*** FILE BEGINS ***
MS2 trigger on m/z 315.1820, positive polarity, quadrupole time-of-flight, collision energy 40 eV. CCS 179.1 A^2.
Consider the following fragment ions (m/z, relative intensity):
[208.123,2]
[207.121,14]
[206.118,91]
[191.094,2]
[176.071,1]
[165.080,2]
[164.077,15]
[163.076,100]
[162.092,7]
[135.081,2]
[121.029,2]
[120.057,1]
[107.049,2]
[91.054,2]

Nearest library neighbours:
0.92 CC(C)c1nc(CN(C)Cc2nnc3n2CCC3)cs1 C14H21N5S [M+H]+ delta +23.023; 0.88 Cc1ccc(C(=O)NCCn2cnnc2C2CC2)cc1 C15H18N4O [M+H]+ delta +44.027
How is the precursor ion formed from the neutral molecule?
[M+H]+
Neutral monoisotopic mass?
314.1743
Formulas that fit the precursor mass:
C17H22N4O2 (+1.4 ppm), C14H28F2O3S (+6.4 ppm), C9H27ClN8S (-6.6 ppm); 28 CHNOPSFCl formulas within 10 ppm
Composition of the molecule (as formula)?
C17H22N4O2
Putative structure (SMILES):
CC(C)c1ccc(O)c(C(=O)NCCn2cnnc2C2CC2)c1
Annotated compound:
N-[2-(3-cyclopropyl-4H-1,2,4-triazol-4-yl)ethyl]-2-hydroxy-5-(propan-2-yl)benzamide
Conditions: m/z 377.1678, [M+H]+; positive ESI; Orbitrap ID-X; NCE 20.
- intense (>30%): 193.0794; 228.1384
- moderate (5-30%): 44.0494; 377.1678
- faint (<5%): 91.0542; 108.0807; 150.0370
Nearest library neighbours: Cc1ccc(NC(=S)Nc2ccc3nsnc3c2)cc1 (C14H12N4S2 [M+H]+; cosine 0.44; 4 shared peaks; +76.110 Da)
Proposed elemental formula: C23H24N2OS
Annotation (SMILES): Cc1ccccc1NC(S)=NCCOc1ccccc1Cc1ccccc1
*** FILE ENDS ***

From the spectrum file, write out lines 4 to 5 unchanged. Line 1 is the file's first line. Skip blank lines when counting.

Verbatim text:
[207.121,14]
[206.118,91]